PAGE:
The Glittering Court by Richelle Mead
Series: The Glittering Court #2
Published by Razorbill
Published on: June 27 2017
Genres: Half-fantasy, Young Adult
Amazon Book Depo Kobo B&N iBooks GoodReads
In MIDNIGHT JEWEL, Richelle Mead goes beyond the glitz and glamour of the Glittering Court, delving into the dark, political underbelly of Cape Triumph through the eyes of one girl who dares to fight for her freedom.
A refugee of war, Mira was cast out of her home country and thrust into another, where the conditions were inhospitable at best. In a life-altering twist of fate, she is given the chance to escape once more, and she takes it, joining the Glittering Court.
Both a school and a business venture, the Glittering Court is designed to transform impoverished girls into upper-class ladies who appear destined for powerful and wealthy marriages in the New World. There, Mira finds herself subjected to persecution, not only from her fellow Glittering Court jewels, but from her suitors, as well—men she would potentially be expected to give her life to.
By day, she goes through the motions, learning the etiquette and customs that will help to earn her anonymity, even making a couple true friends in the process, the forthright ladies’ maid Adelaide and the ambitious laundress Tamsin. But by night, Mira hatches a different plan entirely—one that, if exposed, could get her hanged in the highest court of Adoria.
MIDNIGHT JEWEL is the extraordinary story of a girl with few options who courageously forges a new path, finding love, passion, lifelong friendships, and maybe even a way to freedom.
Last year THE GLITTERING COURT was one of my most anticipated new releases, and despite discovering that it 1. Had nothing to do with Fae, and 2. Was half-fantasy, it was one of my top ten books of 2016.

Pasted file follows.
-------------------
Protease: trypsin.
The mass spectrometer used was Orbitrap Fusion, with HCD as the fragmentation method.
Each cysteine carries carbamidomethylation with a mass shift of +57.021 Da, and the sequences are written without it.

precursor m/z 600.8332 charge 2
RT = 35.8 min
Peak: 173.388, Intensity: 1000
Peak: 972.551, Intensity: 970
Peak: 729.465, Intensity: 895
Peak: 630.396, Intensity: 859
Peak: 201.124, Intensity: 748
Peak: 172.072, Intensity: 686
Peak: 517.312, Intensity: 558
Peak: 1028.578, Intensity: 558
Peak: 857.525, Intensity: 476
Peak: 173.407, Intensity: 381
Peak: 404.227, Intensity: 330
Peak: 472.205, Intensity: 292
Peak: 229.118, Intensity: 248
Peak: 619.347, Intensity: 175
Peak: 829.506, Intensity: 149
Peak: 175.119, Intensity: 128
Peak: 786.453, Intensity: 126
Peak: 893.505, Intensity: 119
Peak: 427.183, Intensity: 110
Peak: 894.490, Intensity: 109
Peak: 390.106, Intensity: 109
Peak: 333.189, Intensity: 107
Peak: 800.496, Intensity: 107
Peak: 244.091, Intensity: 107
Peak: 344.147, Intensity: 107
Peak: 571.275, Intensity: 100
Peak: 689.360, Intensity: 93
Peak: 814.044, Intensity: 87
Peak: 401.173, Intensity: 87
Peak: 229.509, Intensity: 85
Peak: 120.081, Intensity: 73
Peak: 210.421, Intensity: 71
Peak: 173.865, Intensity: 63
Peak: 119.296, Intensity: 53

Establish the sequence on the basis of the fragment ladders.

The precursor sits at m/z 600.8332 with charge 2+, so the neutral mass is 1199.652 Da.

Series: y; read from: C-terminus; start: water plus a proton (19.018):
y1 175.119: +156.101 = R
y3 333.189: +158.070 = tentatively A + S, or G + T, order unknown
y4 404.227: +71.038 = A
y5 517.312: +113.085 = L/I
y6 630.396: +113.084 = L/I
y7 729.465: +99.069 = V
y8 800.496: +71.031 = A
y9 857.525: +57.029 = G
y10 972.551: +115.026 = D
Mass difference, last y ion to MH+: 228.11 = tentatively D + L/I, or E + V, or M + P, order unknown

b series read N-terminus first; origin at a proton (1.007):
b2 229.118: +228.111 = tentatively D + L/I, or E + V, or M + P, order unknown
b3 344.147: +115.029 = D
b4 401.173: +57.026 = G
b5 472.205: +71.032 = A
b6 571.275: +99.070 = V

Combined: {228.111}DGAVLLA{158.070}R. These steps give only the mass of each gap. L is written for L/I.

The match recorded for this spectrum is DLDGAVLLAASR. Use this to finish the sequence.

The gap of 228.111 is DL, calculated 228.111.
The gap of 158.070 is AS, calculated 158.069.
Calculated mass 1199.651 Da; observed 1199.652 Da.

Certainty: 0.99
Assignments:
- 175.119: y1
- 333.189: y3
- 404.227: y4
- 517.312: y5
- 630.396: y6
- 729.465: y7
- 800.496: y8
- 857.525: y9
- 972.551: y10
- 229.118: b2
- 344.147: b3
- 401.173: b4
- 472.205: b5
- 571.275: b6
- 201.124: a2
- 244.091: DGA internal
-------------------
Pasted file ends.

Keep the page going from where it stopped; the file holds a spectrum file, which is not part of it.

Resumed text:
MIDNIGHT JEWEL was even better.
The story doesn’t pick up where it left off, with Adelaide and Cedric beginning their HEA in Adoria’s version of Rhode Island, it returns to the beginning, and tells the same story from Mira’s POV.
I wasn’t bothered by this at all. I didn’t reread TGC, but I remember how, as the story progressed, the girls had less and less daily interaction, so by the time they were on the ship, sailing towards the new world (which happened way quicker in Mira’s tale), their paths had completely diverged.
So no pesky “refresher” plot summaries from the first installment, which IMO are what ruin POV-switch stories.
Also, as much as I liked Adelaide, once you get past the whole cash-poor-blueblood-running-away-to-choose-her-own-destiny thing, falling in love with a fervently religious type isn’t super exciting.
SPOILERS from The Glittering Court past this point.
Mira, on the other hand . . . I had figured her out long before her story was told, and I wanted to know more.
Or Robin Hood-like land pirate, but whatever, a pirate is a pirate, and it was obvious that Mira was sneaking out the attic window to play Lady Aviel—so much more exciting than Adelaide, who was sneaking out the same window to see a boy and/or warn him that his secret worship service was about to be crashed by intolerants.
Mira’s story was plot-twistier too, and being an anti-hero pirate was only one of her secrets.
It all added up to a better second installment, which, as we all know, is rarely the case, especially in YA series.
Now all I can do is impatiently wait for Tamsin’s version of the same events, and given how both installments end with her showing up to Cedric’s trial with an army of Icori, I’m confident that Mead’s latest series will out with a bang.
Was this review helpful to you? If so, please consider liking it on Goodreads!